Keep grinches out of your estate property
December 10, 2017
Christmas is my favorite time of year. I like the music, lights, movies, and all the excitement I find in the faces of children. Even more than these, I love to see so much generosity, service, and unselfishness. However, even Christmas is not immune to human nature and bad behavior. Unfortunately, there are too many Grinches in the world and, left unsecured, even the personal property of the dead is not safe.
Grinches were discovered in my family a few years ago days after Christmas. My grandmother, Glade, passed away on the morning of Christmas Eve. It was a shock, and I certainly wasn't ready for her to leave this realm. Glade was such a sweet lady, and loved Christmas. She especially loved her annual Christmas chili party. Every December she would invite every relative, friend and acquaintance to her little home for chili, apple cider, beer bread and great stories. Even Santa Claus had become a regular visitor. Glade had a way of making everyone feel welcome in her home, and throughout the year her house was always open to anyone who had time to visit or was willing to bring her a hamburger.
Glade did not have much in the way of assets, but her personal property was of significant sentimental value to much of the family. For example, she had a signed letter from Rear Admiral William Parsons, assistant director of the Manhattan Project and weaponeer on the Enola Gay, thanking my grandfather for his involvement in preparing the bombs to be dropped over Nagasaki and Hiroshima.
Unfortunately, Glade's openness had some negative repercussions. Her grandchildren had keys to the house and knew where she kept most things of value. In the days following her passing, my father and his siblings were consumed with preparation of Glade's funeral services. It was later discovered that during that time of mourning and preparation, a few of my cousins had welcomed themselves into Glade's home and had begun to sort, separate and take for themselves her personal property. By the time it was discovered, a good amount of personal property had been taken. Unlike the Grinch in Dr. Seuss's How the Grinch Stole Christmas, nothing taken was returned, and no one's heart was changed for the better. Rather, contention and feelings of betrayal emerged against those that had helped themselves. This was not what Glade would have wanted, nor is it anything she ever imagined would occur.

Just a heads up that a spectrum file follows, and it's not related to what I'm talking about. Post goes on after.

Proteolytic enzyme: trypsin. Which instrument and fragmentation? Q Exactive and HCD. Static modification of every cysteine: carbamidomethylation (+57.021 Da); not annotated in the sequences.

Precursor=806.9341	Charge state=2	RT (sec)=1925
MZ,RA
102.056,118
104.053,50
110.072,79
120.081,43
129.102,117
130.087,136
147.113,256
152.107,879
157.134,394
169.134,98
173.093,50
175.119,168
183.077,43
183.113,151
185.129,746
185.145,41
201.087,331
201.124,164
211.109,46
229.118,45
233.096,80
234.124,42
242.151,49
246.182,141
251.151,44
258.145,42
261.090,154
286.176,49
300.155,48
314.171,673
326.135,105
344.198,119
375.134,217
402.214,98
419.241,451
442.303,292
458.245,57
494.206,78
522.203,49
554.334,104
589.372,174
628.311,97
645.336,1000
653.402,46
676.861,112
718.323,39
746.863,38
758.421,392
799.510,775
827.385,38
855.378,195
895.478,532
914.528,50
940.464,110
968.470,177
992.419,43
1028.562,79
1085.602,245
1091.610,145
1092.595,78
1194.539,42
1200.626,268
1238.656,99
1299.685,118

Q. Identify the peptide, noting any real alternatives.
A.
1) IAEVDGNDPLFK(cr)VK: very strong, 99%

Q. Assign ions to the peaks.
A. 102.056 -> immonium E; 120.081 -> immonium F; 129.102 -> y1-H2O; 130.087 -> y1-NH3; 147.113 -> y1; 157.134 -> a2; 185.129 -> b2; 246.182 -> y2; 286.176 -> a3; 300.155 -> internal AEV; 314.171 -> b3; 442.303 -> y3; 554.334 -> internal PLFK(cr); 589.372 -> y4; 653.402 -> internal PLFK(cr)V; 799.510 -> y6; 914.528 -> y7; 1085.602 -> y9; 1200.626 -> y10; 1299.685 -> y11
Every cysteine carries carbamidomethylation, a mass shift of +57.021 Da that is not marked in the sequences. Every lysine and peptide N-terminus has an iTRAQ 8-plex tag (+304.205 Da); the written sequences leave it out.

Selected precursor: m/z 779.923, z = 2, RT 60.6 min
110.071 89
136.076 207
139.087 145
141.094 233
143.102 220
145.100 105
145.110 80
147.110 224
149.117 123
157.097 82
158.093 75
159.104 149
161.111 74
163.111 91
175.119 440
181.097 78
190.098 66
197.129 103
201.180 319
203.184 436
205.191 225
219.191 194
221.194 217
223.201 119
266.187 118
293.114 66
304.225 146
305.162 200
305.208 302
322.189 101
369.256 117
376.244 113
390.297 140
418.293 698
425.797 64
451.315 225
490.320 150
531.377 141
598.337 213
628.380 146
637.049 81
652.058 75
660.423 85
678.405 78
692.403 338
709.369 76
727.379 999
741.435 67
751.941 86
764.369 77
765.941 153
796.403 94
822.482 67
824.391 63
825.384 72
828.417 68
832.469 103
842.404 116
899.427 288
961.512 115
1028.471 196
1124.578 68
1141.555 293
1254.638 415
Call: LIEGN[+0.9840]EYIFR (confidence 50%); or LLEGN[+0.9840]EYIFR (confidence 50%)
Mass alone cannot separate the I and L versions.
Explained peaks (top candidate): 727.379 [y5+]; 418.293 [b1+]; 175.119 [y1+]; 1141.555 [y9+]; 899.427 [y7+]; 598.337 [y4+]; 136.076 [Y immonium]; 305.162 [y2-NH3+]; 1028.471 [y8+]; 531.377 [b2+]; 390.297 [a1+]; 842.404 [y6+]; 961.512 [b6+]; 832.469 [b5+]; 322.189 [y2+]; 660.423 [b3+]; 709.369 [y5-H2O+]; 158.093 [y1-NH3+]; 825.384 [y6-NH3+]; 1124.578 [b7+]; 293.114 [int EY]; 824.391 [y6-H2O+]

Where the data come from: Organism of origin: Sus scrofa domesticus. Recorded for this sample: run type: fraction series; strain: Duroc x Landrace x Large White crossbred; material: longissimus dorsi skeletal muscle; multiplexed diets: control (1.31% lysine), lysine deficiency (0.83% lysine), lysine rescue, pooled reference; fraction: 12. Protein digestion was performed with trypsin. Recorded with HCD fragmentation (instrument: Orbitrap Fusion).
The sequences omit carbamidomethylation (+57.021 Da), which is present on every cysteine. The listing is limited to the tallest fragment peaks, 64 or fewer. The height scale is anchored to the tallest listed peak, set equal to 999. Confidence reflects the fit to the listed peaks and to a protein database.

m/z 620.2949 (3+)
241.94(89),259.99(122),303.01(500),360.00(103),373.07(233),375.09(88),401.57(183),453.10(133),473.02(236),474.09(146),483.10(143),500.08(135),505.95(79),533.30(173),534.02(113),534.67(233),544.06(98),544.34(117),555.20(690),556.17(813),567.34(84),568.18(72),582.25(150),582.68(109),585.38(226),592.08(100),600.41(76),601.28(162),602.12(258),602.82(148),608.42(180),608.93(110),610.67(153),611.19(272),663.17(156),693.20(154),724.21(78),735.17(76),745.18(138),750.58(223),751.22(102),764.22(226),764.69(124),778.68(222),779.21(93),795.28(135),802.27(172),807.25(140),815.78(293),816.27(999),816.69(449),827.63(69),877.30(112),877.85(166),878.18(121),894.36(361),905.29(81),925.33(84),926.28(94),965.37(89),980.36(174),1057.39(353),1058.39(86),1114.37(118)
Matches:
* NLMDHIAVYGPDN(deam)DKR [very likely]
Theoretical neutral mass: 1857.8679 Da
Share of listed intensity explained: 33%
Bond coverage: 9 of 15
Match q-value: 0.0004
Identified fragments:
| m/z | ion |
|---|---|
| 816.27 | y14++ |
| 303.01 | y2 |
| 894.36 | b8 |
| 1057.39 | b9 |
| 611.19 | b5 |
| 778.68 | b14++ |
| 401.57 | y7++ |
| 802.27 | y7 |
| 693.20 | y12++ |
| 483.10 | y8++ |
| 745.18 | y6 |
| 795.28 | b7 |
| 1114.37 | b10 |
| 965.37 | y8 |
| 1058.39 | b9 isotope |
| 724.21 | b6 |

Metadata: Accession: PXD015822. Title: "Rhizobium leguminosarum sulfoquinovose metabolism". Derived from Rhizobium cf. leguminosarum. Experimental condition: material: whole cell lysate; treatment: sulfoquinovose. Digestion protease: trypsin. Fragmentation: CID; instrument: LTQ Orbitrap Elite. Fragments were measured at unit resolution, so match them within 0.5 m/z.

This sad story occurs all too frequently. Nevada law provides serious consequences for this kind of behavior. The criminal penalty for theft of property of an estate is dependent upon the value of the property taken and can range from a misdemeanor to a category B felony with a maximum term of 10 years in prison and a fine of up to $10,000 on top of repayment of restitution. Additionally, a person that has taken property before a probate case is initiated is civilly liable for three times the value of the property taken.
Severe as the consequences may be, more can be done to dissuade and prevent a Grinch from thieving your property.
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First and foremost, upon a person's passing, the executor of an estate should immediately change the locks and secure the deceased person's residence. Additionally, the executor should contact neighbors and ask them to report any activity occurring at the residence.
Your will or trust also can prevent a Grinch from taking your property. A simple provision added to a "no contest clause" can be very compelling. A "no contest clause," by operation, disinherits anyone contesting the validity of a will or trust. The term "contest" can be expanded to include any removal or concealment of estate property prior to distribution of the estate. If beneficiaries are informed that the inappropriate removal or concealment of property could lead to their disinheritance, they will be far less likely to take or conceal belongings.
The best antidote for Grinchy behavior is communication. Make sure that your family understands that the person you have named as your executor is, at your death, in charge of all of your property. Additionally, make it clear that no one is entitled to any property until your executor decides that distribution is appropriate.
Keeping a Grinch out of your property right after your death will help keep your family of Whos together and unified and — like a Grinch that understands the meaning of Christmas — just maybe their hearts too will grow. Merry Christmas!
Michael G. Millward, Esq., is an estate planning and business attorney. Michael previously practiced with Cassandra Jones, Esq., at Heritage Law Group, and started his own firm, Millward Law, Ltd., in April of 2017. He is a resident of Douglas County, and practices in state and federal courts in Northern Nevada. He can be reached at 775-600-2776.